A Different Take on Leadership

Webster’s Online Dictionary offers several definitions of leadership, among them: “the capacity to lead” and “the act or an instance of leading”. In other words, leadership could be the ability, skills and knowledge required to lead, but it could also be the act of leading itself. In our present day, we spend a lot of time talking and writing about leadership and there are myriad programs on leadership available. There are those who believe that leaders are naturally born, and others that leadership can be taught. I believe that leadership is more than a set of skills that can be taught in a seminar; leadership comes from within but must be honed and polished both by learning and experience. I would like to write about a program of that I took part in a year ago that illustrates that point.

The Program, Vital Leadership Advantage, offered by the University of Notre Dame’s Mendoza College of Business, takes as its starting point who the leader is. Right off the bat, the participants knew something was different, when it was pointed out to us that our name is not who we are, nor do our current titles really establish any identity for us (well, maybe Chief Bulldog starts to get there!). What establishes a person’s identity is what they stand for and where that stand takes them!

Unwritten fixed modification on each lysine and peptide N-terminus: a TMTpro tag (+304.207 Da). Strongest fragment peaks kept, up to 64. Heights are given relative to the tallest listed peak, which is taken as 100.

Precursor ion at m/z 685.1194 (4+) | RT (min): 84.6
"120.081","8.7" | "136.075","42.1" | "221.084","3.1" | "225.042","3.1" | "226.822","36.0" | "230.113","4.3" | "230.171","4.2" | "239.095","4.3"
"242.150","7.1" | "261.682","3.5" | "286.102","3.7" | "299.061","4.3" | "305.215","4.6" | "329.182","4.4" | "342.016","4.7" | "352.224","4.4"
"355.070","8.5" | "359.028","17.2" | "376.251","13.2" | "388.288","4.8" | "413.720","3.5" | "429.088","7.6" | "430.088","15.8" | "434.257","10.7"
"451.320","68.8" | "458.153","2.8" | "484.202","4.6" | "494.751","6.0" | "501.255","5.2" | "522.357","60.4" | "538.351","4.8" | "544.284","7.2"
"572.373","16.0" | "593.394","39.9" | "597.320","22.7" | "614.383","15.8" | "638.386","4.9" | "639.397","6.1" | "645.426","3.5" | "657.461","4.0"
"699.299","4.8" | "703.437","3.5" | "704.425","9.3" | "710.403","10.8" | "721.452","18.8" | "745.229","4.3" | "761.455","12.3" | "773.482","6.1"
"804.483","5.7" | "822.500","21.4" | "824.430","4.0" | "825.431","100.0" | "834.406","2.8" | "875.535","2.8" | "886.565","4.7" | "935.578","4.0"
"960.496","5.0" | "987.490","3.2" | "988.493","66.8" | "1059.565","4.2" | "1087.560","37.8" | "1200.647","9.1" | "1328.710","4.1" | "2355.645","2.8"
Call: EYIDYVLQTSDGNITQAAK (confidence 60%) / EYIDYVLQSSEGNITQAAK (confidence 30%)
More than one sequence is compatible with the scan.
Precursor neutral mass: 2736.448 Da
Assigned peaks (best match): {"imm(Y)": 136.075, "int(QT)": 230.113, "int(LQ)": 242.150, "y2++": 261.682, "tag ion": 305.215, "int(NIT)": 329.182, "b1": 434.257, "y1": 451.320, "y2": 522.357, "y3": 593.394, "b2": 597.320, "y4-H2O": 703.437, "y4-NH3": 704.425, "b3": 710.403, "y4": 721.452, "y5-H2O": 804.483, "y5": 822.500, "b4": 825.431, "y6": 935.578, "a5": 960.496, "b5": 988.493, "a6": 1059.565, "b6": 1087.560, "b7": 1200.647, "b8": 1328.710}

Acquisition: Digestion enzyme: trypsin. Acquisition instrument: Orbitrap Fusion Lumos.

For instance, one of my deeply held commitments is for justice, and I work at not overlooking injustice when I see it. One of the co-facilitators of the seminar pointed out to me that I really was justice, and that I was a center for the creating justice. I had never really thought of it that way.

Despite that revelation, what was most impressive to me on the first day of the seminar were the people around me who were committed leaders, ranging from a man who is working to rid the Holy Land of Land Mines, several executives of major US corporations and even an executive of a charity group who I dropped off at O’Hare airport after the seminar. His next stop was Haiti!

Vital Leadership Advantage did not just look to the interior, but to the world at large, challenging us to see where we fit into the world at large and the challenges that the world faces. The question was could we find ways of approaching those challenges that were synchronous with leading the companies and other groups as we were presently engaged in?

In order to help us achieve breakthroughs, the seminar built on personal insight and clarity of vision of the world around us not just to respond to the immediate cause of problem, but to understand the underlying roots of a problem in order to cause a transformation in the situation. That transformation relied on communicating with people in order to enroll them in a solution, not coerce them into change.

The program had 6 weeks between two sessions in order for participants to work on a specific business problem and report back to the group on what they had achieved. The most frequent comment heard in the reports was, “I thought the problem was X, but it really was me!”